I'm not trained for this. I'm an architect.  Clients send us passive-aggressive emails and refuse to pay filing fees.  They don't throw things.  And if they do, you can fire 'em.  I can't even give these kids a detention.

Sunday, September 26, 2010

I Am a Petri Dish

One is obliged to suffer in silence when operatic sopranos massacre bush songs, because there's a number of particularly nasty flus working their way around town, and in the past eight weeks, I've had all of 'em.

Last week I had three at once.  As I shivered through one, and coughed technicolor through another, I pressed my face deep into a nebulizer mask, sucked greedily at the bronchii-dilating gasses, and felt very sorry for myself.
"I haven't been this sick since high school."  I moaned.  The sound echoed weirdly inside the mask and, being higher on the albuterol than a 747 at cruising altitude, I stopped breathing to giggle.   Thick white steam curled out of the vent holes in the mask and twined up into my hair, and I thought about what I'd said.

"Hah."  I grunted.  The smoke jetted out sideways and I giggled again.
I've been out of high school for 12 years.  Any sort of immunity I had to seasonal flus is long gone - and now I'm back at high school as a teacher.
I've had pinkeye six times this year.  Every damn bug floating loose in that hot-pot petri dish of germs and hormones is latching on to my under-exercised immune system like limpet mines on a unguarded merchant fleet.

Everyone at work is being exquisitely kind, and when I call croakingly to say "Yet Again" they tut soothingly and tell me inspiring stories of everything they endured back when they started working in the school system.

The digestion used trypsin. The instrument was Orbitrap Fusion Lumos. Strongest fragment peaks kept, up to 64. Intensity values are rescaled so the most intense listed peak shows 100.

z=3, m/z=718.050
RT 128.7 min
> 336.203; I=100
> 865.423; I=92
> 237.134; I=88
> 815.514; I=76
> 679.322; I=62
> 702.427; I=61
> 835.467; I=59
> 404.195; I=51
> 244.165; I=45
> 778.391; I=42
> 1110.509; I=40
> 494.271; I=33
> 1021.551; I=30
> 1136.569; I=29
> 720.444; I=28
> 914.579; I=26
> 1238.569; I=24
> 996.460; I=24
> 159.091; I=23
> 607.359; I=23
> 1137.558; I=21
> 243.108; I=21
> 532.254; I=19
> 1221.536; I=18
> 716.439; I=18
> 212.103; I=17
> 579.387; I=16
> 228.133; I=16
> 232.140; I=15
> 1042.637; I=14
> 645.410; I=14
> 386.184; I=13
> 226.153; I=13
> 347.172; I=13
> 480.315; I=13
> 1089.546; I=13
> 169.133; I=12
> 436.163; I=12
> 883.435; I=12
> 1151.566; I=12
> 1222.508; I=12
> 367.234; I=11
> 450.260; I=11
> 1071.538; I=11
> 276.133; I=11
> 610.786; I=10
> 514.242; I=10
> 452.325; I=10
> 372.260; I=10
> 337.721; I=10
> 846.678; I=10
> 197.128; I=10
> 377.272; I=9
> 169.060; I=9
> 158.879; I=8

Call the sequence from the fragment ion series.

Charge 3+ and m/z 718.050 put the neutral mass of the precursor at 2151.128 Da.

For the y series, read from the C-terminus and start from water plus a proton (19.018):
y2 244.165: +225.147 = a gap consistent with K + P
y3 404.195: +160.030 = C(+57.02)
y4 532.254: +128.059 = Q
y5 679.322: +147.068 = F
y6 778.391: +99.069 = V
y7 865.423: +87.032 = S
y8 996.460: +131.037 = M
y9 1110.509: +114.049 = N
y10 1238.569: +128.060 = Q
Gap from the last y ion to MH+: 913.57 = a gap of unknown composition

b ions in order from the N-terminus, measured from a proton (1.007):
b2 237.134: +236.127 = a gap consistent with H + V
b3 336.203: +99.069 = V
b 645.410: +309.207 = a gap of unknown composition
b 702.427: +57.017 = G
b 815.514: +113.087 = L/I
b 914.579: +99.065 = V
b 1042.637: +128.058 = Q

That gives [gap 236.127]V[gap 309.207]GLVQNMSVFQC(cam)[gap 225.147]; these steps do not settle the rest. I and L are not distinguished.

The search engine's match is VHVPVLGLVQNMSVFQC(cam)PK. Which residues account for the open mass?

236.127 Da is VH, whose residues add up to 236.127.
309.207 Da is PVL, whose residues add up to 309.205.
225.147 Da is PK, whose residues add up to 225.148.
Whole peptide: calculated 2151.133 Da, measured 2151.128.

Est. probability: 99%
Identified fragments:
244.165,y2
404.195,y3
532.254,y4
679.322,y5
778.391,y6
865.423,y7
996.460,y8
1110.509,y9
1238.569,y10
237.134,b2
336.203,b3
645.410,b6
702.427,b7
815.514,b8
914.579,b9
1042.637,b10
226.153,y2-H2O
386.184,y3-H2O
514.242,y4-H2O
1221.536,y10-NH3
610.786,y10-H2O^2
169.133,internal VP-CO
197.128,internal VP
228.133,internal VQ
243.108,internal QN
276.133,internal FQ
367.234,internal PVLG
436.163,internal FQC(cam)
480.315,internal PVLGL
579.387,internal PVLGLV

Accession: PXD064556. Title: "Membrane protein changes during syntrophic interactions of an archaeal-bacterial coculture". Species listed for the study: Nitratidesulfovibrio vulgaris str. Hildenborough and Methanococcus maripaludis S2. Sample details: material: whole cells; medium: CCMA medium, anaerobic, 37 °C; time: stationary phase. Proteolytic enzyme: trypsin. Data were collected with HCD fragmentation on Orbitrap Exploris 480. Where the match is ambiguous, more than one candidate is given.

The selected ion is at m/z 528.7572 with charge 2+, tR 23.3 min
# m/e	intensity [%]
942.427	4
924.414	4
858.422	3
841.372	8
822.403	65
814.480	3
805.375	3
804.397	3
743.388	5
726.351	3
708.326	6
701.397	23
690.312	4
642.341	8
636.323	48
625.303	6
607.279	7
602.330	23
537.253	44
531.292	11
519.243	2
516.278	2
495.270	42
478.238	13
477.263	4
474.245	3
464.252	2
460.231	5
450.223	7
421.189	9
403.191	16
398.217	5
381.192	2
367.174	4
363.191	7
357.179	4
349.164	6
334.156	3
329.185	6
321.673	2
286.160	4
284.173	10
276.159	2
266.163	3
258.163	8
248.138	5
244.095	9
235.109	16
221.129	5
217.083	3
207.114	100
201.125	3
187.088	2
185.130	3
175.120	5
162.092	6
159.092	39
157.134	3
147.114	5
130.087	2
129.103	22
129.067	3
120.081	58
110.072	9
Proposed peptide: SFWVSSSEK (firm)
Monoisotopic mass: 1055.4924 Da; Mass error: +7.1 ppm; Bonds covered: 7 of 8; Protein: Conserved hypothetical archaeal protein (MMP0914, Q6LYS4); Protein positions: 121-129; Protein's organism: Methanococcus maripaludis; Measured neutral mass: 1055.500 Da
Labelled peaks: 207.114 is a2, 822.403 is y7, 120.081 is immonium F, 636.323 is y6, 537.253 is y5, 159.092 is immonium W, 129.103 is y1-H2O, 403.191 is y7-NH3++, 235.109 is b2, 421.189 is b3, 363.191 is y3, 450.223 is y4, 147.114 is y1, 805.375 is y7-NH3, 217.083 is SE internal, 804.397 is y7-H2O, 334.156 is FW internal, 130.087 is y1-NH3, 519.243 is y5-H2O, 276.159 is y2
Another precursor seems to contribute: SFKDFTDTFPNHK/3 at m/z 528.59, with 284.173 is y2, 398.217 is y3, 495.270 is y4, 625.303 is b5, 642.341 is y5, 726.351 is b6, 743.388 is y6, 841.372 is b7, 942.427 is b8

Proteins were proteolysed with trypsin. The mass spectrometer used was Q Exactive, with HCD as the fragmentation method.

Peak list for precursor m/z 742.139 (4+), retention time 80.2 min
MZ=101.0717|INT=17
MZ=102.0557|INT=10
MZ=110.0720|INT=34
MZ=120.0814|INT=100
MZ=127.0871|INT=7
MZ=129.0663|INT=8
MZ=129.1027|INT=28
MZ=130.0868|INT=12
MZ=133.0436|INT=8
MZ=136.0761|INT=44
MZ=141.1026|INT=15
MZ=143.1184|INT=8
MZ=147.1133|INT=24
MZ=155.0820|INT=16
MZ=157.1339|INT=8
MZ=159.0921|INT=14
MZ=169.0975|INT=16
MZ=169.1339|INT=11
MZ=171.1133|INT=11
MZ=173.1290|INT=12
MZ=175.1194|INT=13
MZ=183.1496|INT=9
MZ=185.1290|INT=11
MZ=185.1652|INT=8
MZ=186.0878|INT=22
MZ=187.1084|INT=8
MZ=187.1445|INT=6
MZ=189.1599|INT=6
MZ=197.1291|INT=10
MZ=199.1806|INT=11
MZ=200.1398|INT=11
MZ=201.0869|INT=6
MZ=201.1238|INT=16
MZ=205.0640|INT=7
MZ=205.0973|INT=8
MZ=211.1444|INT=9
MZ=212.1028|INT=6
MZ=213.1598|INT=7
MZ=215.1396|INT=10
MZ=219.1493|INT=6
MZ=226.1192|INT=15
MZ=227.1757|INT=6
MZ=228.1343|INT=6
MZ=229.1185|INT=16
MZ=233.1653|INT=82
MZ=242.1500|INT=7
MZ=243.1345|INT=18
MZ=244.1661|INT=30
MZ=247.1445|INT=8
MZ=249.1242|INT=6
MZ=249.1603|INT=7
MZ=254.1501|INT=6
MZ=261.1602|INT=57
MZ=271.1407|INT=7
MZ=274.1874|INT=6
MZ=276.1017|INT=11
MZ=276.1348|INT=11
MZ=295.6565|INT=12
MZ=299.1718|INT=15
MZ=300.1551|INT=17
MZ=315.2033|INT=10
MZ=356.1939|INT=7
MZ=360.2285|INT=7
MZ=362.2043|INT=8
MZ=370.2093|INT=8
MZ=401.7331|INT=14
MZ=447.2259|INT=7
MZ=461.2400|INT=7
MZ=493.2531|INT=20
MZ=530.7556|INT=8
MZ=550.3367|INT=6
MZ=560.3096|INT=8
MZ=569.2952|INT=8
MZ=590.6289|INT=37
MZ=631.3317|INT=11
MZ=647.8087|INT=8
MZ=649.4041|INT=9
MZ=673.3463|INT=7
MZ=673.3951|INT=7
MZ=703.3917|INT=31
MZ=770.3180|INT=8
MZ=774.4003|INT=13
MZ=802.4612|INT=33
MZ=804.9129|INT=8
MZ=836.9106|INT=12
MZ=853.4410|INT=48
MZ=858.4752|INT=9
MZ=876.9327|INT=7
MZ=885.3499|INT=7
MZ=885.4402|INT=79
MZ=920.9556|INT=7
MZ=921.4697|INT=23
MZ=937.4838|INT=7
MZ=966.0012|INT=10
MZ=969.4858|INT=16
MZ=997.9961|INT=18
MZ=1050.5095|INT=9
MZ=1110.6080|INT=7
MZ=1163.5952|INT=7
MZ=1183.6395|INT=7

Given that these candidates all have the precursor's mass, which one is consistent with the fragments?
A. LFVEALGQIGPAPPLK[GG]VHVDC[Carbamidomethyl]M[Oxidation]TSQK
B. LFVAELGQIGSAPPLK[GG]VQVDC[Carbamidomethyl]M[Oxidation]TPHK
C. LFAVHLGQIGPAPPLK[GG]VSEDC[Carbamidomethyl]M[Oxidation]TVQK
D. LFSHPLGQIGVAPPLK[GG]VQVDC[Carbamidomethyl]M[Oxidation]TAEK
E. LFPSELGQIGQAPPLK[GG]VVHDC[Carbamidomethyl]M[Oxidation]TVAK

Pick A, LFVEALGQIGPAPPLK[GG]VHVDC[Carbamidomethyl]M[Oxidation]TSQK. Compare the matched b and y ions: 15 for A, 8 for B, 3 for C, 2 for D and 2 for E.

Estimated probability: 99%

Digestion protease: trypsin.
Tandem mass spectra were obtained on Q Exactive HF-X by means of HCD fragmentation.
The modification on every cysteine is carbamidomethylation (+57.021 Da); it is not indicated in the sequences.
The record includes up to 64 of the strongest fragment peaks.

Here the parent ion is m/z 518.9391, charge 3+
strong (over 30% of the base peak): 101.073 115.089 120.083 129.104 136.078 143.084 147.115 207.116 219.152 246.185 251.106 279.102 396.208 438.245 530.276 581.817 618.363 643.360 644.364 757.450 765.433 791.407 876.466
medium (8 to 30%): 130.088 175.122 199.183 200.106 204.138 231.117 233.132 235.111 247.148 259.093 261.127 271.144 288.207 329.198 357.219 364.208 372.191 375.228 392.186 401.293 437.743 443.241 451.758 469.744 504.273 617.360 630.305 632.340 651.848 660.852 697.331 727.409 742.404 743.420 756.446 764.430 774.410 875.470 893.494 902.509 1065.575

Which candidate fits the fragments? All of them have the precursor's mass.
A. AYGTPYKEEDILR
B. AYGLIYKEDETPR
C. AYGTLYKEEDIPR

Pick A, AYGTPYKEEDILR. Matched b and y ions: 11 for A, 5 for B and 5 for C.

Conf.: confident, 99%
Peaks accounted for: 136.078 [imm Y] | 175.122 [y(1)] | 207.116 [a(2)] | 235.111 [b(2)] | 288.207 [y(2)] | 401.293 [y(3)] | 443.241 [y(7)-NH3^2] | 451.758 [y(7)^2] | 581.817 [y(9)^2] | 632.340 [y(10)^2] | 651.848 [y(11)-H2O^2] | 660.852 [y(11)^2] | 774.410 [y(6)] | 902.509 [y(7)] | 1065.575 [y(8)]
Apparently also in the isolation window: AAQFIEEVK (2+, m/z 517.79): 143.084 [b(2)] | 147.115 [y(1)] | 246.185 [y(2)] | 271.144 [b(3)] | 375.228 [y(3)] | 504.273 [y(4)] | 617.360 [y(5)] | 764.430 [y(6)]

Through a near-terminal  addiction to soap and water and anti-bacterial hand gels, I've been fending off the gastro bug that's been plowing through the senior class.   It worked all the way up until last Monday.   Just after I got out of a week's quarantine for suspected Whooping Cough. 

My co-workers really are VERY kind indeed.  And if I make it through all this, I won't catch another flu for YEARS.

Saturday, September 25, 2010

Cognitive Dissonance

            "Tie me Kaaaangarooooo Dauown Spooooorrrrrrrt-!"
Cognitive dissonance is sitting in a Doctor's waiting room and listening to a recording of Australian Bush Songs being sung by a classically trained European Soprano.  With a full hundred and ten piece classical orchestra keeping up with her. 
            It's not quite sacrilegious, but it is eye-poppingly absurd. 
            "Giiiive me a hooowmmmm amooong the Guhm Treeees!" the woman sang, through a throat of molten gold and a hundred silver violins.  This was just plain dreadful* but then - then - the CD went completely insane.  Molten trills and curlicues and heart-stoppingly sustained loooong notes do not do any sort of reasonable justice to Waltzing Matilda.  The simple harmonies of sheep-rustlers rasping dirges next to dusty billabongs owe nothing - absolutely nothing - to french horns and oboes and their rusty pathos does not ring extra true when a conductor breaks out in sopranos and kettle drums. It’s like a Polynesian hula dancer trying to interpret Tibetan throat singing with coconuts.

            "So we tanned his Haiiiiide when he daiiiide Clyyyyydddd 
            - and That’s! It! Haaaaaaaaaaaaaaangiiing in the 

* To orient those readers unfamiliar with the Australian Bush Music tradition, "Gimme a home among the Gum trees" is traditionally played on a  bent banjo with the strings held on by sheeting nails, and sung by an antique shearer who has just walked his way from Dubbo to Gundagai in high summer with one pair of cracked boots,  a rusted tin kettle, a woolen bedroll six generations older than he is, and six tins of fosters beer to sustain him.  He has swallowed sixteen hundred pints of dust and thirty seven hundred thousand flies and when he settled down for the night at the one watercourse he met in the whole journey, a bunyip tried to eat him.  And found the banjo more nourishing.